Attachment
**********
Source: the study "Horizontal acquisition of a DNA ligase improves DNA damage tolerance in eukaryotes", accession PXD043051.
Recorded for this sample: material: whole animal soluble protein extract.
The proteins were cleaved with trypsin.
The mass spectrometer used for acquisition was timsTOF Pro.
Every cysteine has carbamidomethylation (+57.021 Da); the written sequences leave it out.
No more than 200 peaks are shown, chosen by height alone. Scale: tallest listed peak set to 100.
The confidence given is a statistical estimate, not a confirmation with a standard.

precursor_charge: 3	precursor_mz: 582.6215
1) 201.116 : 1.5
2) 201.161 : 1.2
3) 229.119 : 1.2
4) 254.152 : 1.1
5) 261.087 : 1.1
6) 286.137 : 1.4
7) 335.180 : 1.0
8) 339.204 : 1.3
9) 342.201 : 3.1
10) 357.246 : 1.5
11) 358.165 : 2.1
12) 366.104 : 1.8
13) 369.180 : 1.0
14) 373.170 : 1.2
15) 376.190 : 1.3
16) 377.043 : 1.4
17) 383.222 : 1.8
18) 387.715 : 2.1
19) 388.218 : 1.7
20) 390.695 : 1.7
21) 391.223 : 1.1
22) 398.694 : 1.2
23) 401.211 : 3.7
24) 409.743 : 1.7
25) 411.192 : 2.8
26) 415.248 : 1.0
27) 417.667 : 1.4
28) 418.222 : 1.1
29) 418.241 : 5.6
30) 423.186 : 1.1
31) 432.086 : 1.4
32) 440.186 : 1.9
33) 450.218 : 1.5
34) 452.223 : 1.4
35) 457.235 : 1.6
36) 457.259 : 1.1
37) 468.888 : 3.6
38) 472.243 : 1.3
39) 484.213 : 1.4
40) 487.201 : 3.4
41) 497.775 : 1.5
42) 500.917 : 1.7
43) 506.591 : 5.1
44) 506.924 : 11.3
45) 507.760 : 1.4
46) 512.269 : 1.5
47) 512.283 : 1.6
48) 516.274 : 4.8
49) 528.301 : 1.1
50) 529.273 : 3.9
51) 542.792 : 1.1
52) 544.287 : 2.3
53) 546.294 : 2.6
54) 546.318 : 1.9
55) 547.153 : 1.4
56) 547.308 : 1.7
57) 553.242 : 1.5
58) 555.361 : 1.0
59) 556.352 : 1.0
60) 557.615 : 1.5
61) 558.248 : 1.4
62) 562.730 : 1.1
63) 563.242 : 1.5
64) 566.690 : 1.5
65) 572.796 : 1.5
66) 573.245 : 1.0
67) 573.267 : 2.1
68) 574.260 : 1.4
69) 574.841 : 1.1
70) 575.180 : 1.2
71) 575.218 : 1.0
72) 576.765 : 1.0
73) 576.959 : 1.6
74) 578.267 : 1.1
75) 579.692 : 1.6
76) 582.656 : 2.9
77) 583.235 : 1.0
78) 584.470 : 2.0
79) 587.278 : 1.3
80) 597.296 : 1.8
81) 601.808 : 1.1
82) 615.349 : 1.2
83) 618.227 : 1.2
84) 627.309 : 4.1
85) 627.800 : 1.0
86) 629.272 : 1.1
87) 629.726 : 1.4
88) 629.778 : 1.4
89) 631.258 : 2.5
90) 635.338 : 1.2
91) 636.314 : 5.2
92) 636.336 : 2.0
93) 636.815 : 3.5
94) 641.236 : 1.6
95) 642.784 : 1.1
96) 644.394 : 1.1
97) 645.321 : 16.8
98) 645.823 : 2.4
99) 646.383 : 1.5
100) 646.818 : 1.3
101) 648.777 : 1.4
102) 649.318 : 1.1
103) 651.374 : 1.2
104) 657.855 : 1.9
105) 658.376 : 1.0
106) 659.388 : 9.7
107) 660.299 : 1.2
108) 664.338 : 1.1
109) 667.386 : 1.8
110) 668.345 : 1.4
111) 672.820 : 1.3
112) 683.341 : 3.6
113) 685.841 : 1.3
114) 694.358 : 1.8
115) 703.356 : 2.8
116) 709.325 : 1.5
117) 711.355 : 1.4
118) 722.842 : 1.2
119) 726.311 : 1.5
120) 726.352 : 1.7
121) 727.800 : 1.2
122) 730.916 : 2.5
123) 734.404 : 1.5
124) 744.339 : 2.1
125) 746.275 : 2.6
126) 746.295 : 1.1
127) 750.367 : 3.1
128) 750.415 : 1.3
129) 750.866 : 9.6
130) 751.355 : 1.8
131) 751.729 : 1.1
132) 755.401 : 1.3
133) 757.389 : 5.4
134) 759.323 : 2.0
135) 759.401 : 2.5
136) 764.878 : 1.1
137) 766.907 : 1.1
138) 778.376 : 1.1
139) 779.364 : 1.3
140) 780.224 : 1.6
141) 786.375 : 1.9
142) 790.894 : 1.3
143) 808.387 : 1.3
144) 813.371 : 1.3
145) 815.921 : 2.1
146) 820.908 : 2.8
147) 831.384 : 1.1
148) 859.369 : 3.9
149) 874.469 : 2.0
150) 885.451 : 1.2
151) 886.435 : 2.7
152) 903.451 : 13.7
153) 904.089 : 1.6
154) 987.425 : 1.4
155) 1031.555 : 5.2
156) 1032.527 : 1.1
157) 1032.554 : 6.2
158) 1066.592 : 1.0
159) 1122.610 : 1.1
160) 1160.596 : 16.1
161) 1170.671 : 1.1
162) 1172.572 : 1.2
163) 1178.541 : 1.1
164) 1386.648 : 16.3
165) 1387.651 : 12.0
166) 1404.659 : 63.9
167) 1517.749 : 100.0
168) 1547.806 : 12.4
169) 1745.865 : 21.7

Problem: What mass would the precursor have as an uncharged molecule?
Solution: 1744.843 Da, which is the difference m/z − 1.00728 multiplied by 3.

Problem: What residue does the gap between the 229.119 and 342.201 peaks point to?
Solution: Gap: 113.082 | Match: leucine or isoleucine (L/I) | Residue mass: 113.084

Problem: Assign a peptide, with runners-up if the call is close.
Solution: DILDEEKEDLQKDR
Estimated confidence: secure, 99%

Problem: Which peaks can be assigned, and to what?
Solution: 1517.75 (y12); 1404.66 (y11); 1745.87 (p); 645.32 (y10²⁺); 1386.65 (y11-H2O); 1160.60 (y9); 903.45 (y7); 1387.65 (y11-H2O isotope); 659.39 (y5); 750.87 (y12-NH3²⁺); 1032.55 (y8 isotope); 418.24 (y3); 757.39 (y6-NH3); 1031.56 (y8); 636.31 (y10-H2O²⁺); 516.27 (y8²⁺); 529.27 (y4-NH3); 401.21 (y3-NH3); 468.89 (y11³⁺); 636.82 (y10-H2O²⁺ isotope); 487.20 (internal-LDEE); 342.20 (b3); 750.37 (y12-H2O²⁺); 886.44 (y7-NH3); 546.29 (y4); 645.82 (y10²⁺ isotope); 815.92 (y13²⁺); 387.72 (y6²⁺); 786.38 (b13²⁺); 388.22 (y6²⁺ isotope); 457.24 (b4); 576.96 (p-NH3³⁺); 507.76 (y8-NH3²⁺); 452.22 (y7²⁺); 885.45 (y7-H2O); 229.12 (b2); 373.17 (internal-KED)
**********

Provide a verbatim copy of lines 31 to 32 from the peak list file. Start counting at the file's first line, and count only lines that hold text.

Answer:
23) 401.211 : 3.7
24) 409.743 : 1.7